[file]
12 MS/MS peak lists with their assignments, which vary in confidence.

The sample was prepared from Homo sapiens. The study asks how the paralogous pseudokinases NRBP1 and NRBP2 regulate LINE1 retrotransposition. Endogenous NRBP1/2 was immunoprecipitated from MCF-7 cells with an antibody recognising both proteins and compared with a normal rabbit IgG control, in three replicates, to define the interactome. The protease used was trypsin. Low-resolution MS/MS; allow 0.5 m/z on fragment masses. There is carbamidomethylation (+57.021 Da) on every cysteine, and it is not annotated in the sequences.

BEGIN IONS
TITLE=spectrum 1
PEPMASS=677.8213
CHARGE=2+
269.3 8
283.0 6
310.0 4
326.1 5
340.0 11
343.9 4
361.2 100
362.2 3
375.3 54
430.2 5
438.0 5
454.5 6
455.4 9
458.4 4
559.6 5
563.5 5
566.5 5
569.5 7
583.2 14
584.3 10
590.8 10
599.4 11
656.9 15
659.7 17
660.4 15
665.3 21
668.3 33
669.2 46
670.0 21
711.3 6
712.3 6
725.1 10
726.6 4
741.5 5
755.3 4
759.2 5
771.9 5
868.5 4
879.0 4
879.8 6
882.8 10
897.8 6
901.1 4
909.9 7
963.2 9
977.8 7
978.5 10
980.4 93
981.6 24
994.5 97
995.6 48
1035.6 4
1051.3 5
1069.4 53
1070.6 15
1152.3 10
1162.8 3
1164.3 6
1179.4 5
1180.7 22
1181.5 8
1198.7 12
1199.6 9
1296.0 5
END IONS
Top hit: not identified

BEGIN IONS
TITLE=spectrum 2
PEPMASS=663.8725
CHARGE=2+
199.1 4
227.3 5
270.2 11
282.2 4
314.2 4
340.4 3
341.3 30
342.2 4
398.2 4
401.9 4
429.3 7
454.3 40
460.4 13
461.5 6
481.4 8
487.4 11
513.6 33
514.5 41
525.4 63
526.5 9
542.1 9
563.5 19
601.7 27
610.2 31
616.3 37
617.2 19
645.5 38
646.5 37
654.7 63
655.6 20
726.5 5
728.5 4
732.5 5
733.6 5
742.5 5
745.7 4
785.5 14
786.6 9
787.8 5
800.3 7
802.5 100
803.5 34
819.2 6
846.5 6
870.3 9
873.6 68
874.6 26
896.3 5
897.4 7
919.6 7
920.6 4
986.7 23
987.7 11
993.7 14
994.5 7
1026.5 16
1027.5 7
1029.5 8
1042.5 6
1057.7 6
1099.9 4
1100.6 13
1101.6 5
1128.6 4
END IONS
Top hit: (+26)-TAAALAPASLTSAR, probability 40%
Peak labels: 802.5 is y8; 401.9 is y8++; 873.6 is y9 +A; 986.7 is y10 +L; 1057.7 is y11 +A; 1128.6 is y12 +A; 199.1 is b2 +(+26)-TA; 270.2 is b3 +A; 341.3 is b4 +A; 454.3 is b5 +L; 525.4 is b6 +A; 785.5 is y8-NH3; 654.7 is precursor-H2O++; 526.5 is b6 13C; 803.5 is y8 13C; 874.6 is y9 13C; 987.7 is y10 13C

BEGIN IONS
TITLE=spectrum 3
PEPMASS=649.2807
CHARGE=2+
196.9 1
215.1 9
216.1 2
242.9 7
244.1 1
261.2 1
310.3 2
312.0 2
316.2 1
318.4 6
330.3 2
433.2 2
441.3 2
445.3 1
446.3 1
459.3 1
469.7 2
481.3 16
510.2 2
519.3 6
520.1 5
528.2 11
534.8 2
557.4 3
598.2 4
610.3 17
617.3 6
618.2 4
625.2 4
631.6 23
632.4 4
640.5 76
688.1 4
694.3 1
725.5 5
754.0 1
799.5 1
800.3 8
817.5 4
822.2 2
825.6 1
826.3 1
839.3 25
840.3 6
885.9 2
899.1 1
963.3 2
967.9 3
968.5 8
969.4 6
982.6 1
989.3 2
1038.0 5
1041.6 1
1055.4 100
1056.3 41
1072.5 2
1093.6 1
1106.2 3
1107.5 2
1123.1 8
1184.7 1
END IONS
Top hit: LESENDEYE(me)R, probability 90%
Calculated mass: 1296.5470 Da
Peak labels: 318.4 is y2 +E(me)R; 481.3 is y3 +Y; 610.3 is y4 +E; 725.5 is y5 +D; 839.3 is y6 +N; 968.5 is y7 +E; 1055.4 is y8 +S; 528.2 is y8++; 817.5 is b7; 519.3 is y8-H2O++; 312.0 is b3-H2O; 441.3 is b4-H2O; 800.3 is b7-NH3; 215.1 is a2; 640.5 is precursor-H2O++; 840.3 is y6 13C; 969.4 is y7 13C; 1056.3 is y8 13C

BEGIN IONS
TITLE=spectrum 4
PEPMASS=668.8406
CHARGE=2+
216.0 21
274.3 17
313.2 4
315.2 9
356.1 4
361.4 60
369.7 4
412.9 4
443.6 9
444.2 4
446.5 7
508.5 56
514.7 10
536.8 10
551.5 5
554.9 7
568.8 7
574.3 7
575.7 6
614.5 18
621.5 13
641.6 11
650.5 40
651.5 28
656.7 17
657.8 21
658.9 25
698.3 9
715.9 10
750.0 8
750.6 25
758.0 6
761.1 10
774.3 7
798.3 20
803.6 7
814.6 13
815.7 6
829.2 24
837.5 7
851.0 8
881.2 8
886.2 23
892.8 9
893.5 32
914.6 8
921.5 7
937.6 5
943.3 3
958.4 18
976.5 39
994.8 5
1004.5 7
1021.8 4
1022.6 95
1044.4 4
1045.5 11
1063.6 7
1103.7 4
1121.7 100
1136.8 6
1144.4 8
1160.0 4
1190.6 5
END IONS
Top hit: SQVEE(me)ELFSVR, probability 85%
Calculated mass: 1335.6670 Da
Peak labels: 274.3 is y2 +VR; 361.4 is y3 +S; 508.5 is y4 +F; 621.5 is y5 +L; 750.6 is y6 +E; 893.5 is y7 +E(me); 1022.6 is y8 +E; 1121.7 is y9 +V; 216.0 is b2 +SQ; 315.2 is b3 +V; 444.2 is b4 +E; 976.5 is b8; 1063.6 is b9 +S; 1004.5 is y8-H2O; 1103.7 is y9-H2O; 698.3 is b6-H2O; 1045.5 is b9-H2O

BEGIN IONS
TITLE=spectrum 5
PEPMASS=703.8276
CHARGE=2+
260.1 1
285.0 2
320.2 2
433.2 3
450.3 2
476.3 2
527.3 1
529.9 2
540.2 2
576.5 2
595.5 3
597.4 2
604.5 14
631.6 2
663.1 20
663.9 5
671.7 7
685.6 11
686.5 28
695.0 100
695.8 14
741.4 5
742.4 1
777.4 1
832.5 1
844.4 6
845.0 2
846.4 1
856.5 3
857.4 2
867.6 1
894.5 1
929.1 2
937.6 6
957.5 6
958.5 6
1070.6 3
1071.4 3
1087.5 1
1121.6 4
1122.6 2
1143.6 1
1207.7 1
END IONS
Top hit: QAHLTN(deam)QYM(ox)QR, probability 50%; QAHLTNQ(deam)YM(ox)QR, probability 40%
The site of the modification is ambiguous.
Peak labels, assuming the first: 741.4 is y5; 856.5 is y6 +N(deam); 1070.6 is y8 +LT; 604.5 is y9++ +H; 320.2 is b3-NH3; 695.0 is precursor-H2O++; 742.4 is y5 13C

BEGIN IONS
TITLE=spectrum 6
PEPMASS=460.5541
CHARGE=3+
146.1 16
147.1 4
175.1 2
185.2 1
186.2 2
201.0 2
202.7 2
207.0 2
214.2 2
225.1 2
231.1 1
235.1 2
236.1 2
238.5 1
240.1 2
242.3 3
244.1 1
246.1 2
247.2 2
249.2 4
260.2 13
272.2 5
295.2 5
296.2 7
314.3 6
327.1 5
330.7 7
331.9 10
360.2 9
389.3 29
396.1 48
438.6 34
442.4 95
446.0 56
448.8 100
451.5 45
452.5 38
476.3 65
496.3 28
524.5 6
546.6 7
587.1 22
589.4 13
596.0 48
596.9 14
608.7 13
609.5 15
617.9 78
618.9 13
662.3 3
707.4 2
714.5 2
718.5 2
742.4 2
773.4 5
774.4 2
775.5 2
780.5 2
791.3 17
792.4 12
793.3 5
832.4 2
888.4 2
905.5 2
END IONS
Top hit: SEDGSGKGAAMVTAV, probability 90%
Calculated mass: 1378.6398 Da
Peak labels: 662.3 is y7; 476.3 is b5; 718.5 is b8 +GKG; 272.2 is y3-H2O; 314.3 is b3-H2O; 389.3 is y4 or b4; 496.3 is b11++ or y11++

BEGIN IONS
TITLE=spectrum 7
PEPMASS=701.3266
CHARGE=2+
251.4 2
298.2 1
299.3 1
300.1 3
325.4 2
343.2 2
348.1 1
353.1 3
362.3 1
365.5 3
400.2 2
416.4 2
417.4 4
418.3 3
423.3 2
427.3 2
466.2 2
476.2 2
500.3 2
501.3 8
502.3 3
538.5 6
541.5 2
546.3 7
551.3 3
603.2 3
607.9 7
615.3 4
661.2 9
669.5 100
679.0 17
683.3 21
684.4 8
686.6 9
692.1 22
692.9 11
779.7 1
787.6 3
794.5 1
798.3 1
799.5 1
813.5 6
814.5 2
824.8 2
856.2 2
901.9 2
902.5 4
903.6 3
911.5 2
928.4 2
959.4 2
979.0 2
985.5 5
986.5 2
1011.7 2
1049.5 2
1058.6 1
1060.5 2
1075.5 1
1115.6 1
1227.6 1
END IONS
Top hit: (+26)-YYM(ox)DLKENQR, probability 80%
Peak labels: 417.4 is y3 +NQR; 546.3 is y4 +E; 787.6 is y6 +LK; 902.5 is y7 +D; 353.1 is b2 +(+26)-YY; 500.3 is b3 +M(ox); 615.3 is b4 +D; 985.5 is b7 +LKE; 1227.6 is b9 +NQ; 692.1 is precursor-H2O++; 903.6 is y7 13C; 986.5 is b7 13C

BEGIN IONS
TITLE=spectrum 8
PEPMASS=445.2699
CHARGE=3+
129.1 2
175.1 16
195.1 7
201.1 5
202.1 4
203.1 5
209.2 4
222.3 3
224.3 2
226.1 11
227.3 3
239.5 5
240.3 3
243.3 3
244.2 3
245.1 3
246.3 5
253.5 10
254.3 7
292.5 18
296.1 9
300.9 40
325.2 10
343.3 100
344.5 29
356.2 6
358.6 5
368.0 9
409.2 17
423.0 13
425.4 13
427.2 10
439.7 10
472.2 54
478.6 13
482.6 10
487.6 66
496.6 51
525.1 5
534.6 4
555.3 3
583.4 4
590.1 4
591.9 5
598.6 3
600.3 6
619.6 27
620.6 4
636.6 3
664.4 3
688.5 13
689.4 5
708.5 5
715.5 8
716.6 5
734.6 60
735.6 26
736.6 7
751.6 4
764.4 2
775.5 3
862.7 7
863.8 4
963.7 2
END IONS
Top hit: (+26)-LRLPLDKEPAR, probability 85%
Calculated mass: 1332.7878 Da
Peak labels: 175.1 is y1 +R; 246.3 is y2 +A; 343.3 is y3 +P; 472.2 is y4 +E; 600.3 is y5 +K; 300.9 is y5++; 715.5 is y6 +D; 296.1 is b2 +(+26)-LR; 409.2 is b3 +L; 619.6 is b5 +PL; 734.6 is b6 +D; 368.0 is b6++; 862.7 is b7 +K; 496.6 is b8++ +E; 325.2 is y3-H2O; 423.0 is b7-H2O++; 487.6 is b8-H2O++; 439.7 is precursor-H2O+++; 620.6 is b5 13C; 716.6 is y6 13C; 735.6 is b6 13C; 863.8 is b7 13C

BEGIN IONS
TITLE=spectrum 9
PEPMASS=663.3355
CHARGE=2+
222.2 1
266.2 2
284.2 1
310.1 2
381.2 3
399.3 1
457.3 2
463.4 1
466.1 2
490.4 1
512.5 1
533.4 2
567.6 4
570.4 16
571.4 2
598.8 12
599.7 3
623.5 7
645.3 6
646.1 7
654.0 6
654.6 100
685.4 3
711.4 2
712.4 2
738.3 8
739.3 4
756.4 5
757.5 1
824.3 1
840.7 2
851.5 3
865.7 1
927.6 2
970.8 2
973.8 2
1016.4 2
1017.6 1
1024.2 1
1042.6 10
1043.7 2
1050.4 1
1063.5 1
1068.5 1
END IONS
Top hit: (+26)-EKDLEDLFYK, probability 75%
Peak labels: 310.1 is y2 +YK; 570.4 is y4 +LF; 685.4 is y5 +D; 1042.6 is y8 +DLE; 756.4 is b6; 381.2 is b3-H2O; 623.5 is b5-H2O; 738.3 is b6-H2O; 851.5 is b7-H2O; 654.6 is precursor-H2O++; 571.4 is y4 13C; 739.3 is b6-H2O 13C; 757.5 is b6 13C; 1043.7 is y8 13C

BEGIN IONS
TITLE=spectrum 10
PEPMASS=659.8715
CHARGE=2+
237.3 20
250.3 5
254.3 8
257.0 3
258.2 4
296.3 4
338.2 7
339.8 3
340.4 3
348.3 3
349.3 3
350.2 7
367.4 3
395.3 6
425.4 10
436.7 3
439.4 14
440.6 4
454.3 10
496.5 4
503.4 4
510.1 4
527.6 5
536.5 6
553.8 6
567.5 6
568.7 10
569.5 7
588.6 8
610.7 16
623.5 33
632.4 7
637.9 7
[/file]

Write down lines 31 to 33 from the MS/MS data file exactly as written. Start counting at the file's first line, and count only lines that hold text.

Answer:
660.4 15
665.3 21
668.3 33